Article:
Rather than shun champagne, the only solution, of course, is to embrace it even more!
Yesterday at the crack of dawn, I jumped in the TGV, and 45 minutes later, I was in Reims. Fellow wine fanatics Michaël and Guillaume picked me up - in a rented Mercedes big enough to hold cases and cases of wine, which is always reassuring.
In the early afternoon, after a morning visit to Raymond Boulard (to be described soon here; stay tuned), the three of us drove down to taste Jacques Selosse champagne in Avize.
Anselme Selosse is absolutely fascinating; he just holds you in some kind of cusp with his presence, with his bright blue eyes, and with a very imaged way of talking about things. He's got a kind of visionary/idealist streak, but isn't at all dogmatic. Just impassioned, and completely, utterly persuasive. And then, his wines speak for themselves, directly and unabashedly above-and-beyond.
He's also simple, down-to-earth. Wears jeans and a polar fleece jacket. He used a comparison for the soul of his wines, which he says is in the nature of the vines: "If I changed my clothing, it wouldn't change who I am."
After talking for some time, we moved deeper into the vast barn that is his chai. Bottles from all around the world lined the top of one wall (those were empty) and a long trestle table (there, they were unopened). My friends had brought a bottle of Donhöff German riesling, which was cradled for a while in Selosse’s arms while we discussed it, then set down with the unopened bottles on the table. There were the bottles, too, of Jacques Selosse to be tasted from.
So, he poured some of his champagnes for us. We took our time, talking in depth - but here, I'll jump the gun: each one was more unreal than the previous. These are wild champagnes. Aside from the cuvée Contraste and the rosé, they're all blanc de blancs. None have more than 2g/l of dosage, making them pretty much all extra-brut. If I were shooting off to a distant planet, I would pack my spaceship full of Jacques Selosse...
Brut 1998 - He started us with the vintage Brut 1998, which was astoundingly rich, walnutty and buttery. He raises everything en barrique - apparently with barrels he gets from the Domaine Leflaive after they have used them for a few years. The 1998 was exceptional; very mature, and with great depth to it.
Brut 1990 - Next, he opened a bottle of vintage Brut 1990, which was fascinating to taste, because it was made before he switched to his "oxidative" style. It was a pure, refined champagne, very young seeming, with great balance and acidity, but not at all "Selosse." I asked him when he started to work in the oxidative style and he said in 1995, after being inspired by winemakers like Overnoy in the Jura.
Contraste - the blanc de noirs is called Contraste, and was also one of those times where you didn't think it could get better than the 1998, but it did, this was an amazing champagne - rocking, on fire. Its beautiful, biscuitty notes and lush mouthfeel were overwhelming. It was long and full of walnut, biscut, and ripe fruit tastes. It seemed to go on forever, just taking over the palate.
Substance - this is his top-end wine, which is made in the Portuguese "solera" method of having two enormous barriques stacked atop each other, and each year the juice from those vines (an old vine parcel in Avize on the Côte des Blancs) is put in the top barrique along with the rest, and the pressure sends a mixture down; the wines are drawn progressively from the bottom barrique - so that the cuvée is a perpetually evolving product of many different years.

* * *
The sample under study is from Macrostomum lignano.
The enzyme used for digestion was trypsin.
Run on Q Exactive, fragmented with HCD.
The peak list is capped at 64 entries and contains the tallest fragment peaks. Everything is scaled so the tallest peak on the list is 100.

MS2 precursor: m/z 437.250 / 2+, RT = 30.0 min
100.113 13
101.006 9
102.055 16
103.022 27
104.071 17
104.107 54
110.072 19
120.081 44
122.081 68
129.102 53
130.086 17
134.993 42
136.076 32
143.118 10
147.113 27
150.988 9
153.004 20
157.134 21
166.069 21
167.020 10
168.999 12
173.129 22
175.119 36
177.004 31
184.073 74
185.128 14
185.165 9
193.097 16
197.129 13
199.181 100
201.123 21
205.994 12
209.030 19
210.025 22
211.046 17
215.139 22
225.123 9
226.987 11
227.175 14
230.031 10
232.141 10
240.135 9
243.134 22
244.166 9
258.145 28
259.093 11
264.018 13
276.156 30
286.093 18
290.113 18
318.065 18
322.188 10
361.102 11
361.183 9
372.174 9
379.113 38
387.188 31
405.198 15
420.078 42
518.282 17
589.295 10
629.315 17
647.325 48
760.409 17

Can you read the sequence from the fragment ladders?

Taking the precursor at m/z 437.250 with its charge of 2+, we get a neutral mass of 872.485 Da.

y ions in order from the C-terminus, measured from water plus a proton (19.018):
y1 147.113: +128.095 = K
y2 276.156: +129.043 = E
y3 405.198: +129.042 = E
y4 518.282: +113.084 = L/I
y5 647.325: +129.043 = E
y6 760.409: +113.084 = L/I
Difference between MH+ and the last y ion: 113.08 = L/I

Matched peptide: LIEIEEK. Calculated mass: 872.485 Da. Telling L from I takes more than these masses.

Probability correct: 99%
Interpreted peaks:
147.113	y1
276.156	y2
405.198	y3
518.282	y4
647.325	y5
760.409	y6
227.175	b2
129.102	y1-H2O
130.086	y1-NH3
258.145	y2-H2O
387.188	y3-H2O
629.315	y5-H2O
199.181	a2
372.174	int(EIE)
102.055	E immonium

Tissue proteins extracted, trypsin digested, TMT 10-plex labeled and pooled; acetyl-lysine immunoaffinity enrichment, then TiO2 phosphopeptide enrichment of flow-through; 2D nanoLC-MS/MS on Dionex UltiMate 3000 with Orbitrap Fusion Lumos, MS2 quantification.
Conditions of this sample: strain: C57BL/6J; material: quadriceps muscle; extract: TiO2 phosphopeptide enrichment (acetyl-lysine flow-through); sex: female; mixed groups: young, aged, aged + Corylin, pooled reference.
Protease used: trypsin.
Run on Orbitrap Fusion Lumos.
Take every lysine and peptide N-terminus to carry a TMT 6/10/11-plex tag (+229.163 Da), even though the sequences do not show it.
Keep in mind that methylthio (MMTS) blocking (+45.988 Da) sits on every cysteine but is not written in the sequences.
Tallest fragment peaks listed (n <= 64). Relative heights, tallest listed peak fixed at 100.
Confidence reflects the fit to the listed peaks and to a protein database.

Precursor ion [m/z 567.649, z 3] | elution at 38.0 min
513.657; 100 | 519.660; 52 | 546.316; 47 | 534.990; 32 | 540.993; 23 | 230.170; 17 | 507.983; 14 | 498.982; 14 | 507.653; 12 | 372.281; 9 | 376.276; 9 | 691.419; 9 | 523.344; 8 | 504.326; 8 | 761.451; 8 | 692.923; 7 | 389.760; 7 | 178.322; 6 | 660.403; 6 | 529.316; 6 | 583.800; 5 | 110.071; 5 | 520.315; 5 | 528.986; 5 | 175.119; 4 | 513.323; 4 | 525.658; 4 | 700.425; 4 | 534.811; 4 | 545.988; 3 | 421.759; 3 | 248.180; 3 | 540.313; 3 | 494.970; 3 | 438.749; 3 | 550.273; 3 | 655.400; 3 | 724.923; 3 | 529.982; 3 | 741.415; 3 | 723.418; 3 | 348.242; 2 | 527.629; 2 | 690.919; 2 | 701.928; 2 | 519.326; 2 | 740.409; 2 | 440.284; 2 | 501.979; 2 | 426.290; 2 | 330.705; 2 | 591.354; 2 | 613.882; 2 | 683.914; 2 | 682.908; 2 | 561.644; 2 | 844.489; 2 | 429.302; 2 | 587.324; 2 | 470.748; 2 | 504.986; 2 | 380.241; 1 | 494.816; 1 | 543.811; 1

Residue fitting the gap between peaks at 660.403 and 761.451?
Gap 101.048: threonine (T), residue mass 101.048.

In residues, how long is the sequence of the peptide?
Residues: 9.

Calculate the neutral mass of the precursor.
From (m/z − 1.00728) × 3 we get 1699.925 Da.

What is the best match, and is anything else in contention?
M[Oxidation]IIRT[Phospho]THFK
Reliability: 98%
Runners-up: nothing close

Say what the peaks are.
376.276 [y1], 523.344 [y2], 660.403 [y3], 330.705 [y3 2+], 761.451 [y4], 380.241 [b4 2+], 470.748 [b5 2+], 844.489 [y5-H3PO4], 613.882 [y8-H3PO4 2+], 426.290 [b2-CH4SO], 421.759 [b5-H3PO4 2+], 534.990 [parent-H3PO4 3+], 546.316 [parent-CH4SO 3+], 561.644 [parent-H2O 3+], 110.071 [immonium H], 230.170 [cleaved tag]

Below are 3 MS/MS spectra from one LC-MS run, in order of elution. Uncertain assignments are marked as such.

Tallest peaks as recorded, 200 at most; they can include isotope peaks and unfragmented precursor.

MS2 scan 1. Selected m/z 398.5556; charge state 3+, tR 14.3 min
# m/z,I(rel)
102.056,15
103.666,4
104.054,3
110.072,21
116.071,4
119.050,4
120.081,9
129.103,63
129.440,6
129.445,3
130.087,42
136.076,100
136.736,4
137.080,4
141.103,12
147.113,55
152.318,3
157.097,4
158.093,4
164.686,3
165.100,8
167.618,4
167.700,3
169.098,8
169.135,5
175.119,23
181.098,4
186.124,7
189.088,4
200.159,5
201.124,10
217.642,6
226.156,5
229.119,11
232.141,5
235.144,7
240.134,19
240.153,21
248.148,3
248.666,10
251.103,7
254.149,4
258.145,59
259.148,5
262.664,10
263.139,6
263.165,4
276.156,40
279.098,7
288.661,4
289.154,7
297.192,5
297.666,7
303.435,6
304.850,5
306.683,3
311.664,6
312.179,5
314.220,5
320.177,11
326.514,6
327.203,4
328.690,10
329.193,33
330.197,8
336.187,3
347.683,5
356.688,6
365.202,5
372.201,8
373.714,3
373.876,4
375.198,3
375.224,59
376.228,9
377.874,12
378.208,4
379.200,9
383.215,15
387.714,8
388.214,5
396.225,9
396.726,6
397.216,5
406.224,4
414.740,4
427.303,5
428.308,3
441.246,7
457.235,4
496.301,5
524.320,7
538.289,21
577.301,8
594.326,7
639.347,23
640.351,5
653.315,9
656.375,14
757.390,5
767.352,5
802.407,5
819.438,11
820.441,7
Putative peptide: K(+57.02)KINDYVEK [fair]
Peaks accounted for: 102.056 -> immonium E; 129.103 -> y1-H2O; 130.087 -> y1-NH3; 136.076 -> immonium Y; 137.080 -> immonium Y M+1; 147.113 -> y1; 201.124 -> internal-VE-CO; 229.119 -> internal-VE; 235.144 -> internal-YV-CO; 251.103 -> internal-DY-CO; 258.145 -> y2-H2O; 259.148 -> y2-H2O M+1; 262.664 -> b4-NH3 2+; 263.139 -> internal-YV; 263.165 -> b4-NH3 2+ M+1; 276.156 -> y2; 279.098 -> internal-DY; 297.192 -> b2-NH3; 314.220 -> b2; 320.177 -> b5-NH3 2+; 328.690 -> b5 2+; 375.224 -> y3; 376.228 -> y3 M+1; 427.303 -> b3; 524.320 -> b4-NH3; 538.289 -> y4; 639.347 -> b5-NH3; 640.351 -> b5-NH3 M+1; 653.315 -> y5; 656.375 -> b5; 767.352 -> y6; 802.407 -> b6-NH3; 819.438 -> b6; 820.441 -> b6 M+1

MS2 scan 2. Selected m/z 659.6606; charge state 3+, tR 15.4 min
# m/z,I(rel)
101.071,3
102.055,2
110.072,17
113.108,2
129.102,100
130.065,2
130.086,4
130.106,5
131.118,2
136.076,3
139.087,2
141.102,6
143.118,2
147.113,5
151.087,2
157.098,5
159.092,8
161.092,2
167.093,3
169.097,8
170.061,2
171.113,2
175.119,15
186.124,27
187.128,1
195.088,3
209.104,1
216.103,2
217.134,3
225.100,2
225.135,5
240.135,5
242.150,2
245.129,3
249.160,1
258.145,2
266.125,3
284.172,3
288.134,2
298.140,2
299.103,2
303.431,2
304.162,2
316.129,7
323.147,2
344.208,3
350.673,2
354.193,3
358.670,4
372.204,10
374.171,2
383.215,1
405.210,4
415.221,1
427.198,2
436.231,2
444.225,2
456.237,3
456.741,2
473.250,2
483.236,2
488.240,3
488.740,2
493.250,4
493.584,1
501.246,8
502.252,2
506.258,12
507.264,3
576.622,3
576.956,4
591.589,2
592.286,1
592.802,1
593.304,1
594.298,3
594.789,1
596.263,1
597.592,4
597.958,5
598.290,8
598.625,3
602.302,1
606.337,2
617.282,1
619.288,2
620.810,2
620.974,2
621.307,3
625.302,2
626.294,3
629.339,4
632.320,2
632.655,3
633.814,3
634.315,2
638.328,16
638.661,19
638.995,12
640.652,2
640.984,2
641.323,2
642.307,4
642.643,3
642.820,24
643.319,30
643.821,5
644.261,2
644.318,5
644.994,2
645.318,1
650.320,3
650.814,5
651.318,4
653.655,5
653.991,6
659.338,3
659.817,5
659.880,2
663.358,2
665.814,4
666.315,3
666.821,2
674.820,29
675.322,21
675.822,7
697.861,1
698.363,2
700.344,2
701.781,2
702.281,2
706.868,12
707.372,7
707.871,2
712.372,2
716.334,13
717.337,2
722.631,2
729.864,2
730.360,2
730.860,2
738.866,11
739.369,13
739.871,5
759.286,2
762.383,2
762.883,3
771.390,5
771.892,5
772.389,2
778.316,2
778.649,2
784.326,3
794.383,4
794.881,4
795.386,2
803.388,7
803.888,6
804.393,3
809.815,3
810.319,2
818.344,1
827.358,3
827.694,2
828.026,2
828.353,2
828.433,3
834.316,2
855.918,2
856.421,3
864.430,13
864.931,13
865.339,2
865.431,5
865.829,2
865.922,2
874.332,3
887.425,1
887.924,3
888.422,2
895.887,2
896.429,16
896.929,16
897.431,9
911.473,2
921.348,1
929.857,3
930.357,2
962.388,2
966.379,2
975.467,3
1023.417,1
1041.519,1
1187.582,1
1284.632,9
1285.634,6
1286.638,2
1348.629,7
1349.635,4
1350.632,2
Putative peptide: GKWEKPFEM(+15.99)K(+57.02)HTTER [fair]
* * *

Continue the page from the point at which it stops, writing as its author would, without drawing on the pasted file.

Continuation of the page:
Selosse himself is fabulous, brilliant and swift with a metaphor. It was interesting to hear him describe that even though in Champagne, vintage champagne is considered the top of the line, that is only like a snapshot of a given year with its climatic variation, and that is not what interests him most in winemaking. What he would rather do is give a portrait of the earth, the rootstock, more "essential" things to those particular vines that come through in the Substance cuvée.
And that wine is just unbelievable. I felt this surge of hilarity rising in me, it was just so unfathomably, improbably good. I couldn't believe it. Immensely layered, as its creation suggests, it goes through a full, round phase in the mouth, with toast and hazelnut notes, and then you think it's gone. About a quarter of a second later, a note of orange zest suddenly hits your palate, and then the finish comes sweeping in, and lasts forever. This made me burst out laughing.
Brut Rosé - I didn't know how we could go anywhere else after that. We hung around in the chai talking with Anselme. He told us about his upcoming single-parcel wine which will be a rosé de saignée, but not labeled a rosé, bottled in a dark green bottle, and we tasted it from the fût. Then, he looked around and wondered what else we could taste. He went for the non-vintage rosé. A first bottle he opened was a recent bottling (10 days before); it was disjointed, but fine for a nice rosé, for which I don't have high expectations in general. But he wasn't happy with its stage, so he went and got one that had been disgorged in June. It was a completely different drink. Utterly, suavely harmonious - like no other rosé I have ever had. Almost like a white wine but with some extra layers to it, though the whole thing was beautifully harmonious.
I have to say, this was one of my most incredible tasting experiences ever.
One of us asked Selosse if he thought of himself as an artist. He said absolutely not; he was if anything like an orchestra conductor working with an unruly group of self-centered musicians. It was his job to bring them all together, making some become more disciplined and others loosen up, making the flashy ones mesh better into the group, coaxing out the shy ones, so that in the end, the performance would go well. "But I'm not the composer," he said.
Well, that's what he says.